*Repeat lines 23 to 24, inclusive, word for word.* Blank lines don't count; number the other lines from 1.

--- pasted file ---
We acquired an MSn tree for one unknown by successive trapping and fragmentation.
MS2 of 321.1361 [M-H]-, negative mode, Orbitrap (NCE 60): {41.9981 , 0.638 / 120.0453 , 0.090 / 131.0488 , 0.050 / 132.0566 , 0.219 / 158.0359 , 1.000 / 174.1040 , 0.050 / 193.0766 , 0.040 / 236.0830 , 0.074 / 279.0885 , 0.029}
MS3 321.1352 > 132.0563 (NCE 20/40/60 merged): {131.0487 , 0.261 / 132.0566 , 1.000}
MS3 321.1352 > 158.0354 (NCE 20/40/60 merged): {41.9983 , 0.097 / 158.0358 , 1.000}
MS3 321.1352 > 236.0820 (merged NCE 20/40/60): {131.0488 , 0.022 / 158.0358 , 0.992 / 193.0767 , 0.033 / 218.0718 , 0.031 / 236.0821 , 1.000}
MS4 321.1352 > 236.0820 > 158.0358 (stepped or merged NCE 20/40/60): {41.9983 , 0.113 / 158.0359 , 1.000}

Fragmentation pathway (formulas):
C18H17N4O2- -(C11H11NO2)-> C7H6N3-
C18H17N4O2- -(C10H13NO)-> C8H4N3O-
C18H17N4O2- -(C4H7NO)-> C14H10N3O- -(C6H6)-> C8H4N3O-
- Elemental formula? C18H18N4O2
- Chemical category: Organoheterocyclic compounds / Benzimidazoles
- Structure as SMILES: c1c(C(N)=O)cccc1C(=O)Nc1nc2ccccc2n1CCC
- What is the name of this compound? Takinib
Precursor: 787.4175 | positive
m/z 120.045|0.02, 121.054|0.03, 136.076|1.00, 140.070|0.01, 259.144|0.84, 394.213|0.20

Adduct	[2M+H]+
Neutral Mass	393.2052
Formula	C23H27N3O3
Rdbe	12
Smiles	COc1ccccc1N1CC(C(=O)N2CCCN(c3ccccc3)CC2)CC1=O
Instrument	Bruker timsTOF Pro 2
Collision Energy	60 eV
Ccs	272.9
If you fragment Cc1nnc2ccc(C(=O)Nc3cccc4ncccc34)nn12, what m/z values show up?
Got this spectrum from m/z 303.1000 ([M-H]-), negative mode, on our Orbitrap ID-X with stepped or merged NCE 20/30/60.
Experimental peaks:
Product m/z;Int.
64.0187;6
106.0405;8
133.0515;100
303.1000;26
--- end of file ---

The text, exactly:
Collision Energy	60 eV
Ccs	272.9